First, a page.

Water Quality

When it comes to quality control, tap water beats out its bottled counterpart in just about every way possible. That's because your tap water undergoes more frequent health and quality testing than bottled water. Your Dayton water sources are tested every day.

In fact, we conduct analysis on more than 200 samples daily to check for bacteria and other potential contaminants. Bottled water plants only require tests once a week.

Your tap water is also a part of the Dayton Well Field Protection Program, internationally-recognized and the first program approved by the Ohio Environmental Protection Agency. It consistently meets or exceeds all state and federal drinking water standards.

Remember These Facts

  • Tap water is safer than bottled water.
  • Tap water is thousands of times less expensive than bottled water.
  • Unlike tap water, bottled water creates mountains of waste and contributes to an array of other environmental problems.

Still Not Convinced?

If all this doesn't convince you of the benefits of turning on your faucet - remember this fact: Nearly 40% of all bottled water itself comes right from the tap.

What About...?

  • "Hard Water" - Dayton softens extremely hard well water so that water heaters, detergent, and soap can function efficiently. Hardness is caused by natural minerals in the well water. The average hardness for Dayton water in 2010 was 155 milligrams per liter (or 9 grains per gallon).
  • "Rusty Water" - Residents from throughout the distribution system occasionally experience reddish or brownish discolored water. This is usually caused by increased flow through water mains, which dislodges iron deposits. This is usually not a health threat, but consumers should refrain from using the water until the disturbance is over. After that, the water should be allowed to run until it clears before using.
  • Chlorine is added to drinking water as a disinfectant. Treatment plants add chlorine at a constant dosage to maintain an adequate concentration throughout the distribution system, as required by the Environmental Protection Agency.
  • "Cloudy Water" is usually caused by the release of dissolved air from water. This is quite common and harmless. When watched closely, the dissolved air (cloudiness) slowly travels upward, out of solution. Cloudiness can also be caused when natural minerals in water come out of solution.
  • "White Spots in Coffeepots" - Minerals dissolved in water settle out when water is heated. The minerals will accumulate as "white spots in coffeepots." To remove these spots, fill the coffeepot with vinegar and let it sit overnight. In the morning, rinse out the coffeepot several times with water.
  • Fluoride occurs naturally in City of Dayton well water and in groundwater throughout the United States. Our water treatment plants supplement the natural fluoride to protect teeth from dental caries (cavities). The natural fluoride is increased from approximately 0.3 milligrams per liter (mg/L) to 0.9 mg/L. The U.S. Department of Health and Human Services is proposing a change to the recommendation for the optimal fluoride level in drinking water to prevent tooth decay. The new recommendation, 0.7 mg/L of fluoride, replaces the previous recommended range of 0.7 to 1.2 mg/L. There are several reasons for this change, including that Americans have access to more sources of fluoride than they did when water fluoridation was first introduced in the United States." Ohio law requires water systems serving a population > 5,000 (unless exempted from the law) with natural fluoride less than 0.8 mg/L to add fluoride to maintain concentrations in the range of 0.8 mg/L to 1.3 mg/L. Systems that add fluoride are required to monitor fluoride concentrations.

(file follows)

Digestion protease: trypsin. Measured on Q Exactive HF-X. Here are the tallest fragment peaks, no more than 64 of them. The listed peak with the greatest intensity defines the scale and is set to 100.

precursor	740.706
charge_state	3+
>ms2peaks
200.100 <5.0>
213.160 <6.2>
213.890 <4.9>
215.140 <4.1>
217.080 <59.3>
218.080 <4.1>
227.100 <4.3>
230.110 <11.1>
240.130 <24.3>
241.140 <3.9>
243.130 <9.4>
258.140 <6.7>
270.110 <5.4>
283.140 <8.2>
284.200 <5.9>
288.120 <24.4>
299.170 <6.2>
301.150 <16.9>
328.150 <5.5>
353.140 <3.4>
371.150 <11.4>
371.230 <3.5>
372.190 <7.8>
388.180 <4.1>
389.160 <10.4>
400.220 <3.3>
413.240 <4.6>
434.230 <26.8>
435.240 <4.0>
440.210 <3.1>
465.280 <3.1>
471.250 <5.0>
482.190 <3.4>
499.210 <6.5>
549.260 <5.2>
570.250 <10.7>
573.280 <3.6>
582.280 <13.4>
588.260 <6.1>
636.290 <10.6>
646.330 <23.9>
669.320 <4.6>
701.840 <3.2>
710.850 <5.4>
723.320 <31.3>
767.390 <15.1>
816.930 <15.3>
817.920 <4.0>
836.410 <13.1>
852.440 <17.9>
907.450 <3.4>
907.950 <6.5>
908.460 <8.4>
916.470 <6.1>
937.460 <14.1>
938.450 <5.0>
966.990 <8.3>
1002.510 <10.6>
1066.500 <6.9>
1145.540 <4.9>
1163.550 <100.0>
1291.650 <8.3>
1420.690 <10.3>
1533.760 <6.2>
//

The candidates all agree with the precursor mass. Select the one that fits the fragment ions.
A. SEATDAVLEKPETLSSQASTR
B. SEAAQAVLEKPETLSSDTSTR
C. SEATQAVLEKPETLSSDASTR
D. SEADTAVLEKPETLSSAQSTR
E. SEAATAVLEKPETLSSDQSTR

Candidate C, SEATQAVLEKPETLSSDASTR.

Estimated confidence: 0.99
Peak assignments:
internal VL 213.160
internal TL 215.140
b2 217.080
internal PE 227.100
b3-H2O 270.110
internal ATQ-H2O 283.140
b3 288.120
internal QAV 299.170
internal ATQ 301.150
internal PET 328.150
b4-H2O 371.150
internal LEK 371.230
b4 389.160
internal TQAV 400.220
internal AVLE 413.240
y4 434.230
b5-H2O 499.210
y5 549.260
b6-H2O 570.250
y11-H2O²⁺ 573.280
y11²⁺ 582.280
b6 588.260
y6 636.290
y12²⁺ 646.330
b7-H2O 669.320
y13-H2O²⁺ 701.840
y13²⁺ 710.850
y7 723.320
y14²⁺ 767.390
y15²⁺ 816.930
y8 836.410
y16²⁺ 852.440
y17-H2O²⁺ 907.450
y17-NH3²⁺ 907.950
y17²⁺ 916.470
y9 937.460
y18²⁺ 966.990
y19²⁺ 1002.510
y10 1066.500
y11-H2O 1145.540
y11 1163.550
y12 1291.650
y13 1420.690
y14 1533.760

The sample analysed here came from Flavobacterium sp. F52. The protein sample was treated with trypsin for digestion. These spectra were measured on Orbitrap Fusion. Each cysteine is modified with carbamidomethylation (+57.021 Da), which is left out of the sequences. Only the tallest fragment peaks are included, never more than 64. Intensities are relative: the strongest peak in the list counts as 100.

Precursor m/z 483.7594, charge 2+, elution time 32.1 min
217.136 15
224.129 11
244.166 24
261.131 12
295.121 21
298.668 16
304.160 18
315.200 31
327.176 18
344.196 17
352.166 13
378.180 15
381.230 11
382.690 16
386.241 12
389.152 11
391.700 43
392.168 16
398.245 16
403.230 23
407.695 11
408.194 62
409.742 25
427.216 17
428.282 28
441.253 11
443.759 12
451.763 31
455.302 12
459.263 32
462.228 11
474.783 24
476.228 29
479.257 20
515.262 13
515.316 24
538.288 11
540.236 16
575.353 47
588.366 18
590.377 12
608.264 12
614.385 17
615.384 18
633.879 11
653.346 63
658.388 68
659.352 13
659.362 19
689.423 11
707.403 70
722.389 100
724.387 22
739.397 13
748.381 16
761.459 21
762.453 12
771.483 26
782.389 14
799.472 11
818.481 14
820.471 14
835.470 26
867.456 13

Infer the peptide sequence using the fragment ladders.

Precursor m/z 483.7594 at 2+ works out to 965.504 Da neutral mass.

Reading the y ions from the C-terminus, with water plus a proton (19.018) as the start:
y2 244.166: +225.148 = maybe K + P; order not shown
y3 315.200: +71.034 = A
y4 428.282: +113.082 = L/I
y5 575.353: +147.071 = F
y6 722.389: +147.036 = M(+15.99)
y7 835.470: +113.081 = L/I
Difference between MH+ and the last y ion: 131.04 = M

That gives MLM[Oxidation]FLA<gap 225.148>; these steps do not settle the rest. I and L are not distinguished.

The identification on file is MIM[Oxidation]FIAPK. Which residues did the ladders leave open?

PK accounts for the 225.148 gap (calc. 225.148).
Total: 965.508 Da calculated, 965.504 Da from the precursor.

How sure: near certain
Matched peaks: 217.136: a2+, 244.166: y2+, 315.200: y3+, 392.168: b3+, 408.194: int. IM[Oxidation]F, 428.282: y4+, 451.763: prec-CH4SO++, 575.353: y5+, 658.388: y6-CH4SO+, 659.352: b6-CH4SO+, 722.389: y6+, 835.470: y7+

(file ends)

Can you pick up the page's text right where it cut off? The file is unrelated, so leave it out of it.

• Lead - The most common cause of lead in drinking water is the corrosion of plumbing fixtures and solders containing lead. The drinking water supplied to the distribution system of the City of Dayton does not contain lead at a detectable level. As a precaution, before using the water for drinking or cooking, lead can be reduced or eliminated from drinking water by allowing water to run until it's gets colder. The City of Dayton Water Quality Laboratory extensively samples and tests drinking water from homes and other sites. Lead is not detected in most of the samples.
  • Bacteria - The City of Dayton samples and tests untreated and treated water for coliform bacteria on a routine basis. Coliform bacteria are a group of bacteria that can indicate contamination. The lime softening process, filtration, and disinfection at Dayton's water plants helps to protect water from microbial contamination, including bacteria.


Instruments continuously monitor water at the water plants and Dayton's water distribution system. In addition, samples from wells, both water plants, and the distribution system are collected and tested by water plant operators and employees at Dayton's Central Water Quality Laboratory.

For more information, please call the City of Dayton Water Supply and Treatment Division at 937-333-6093.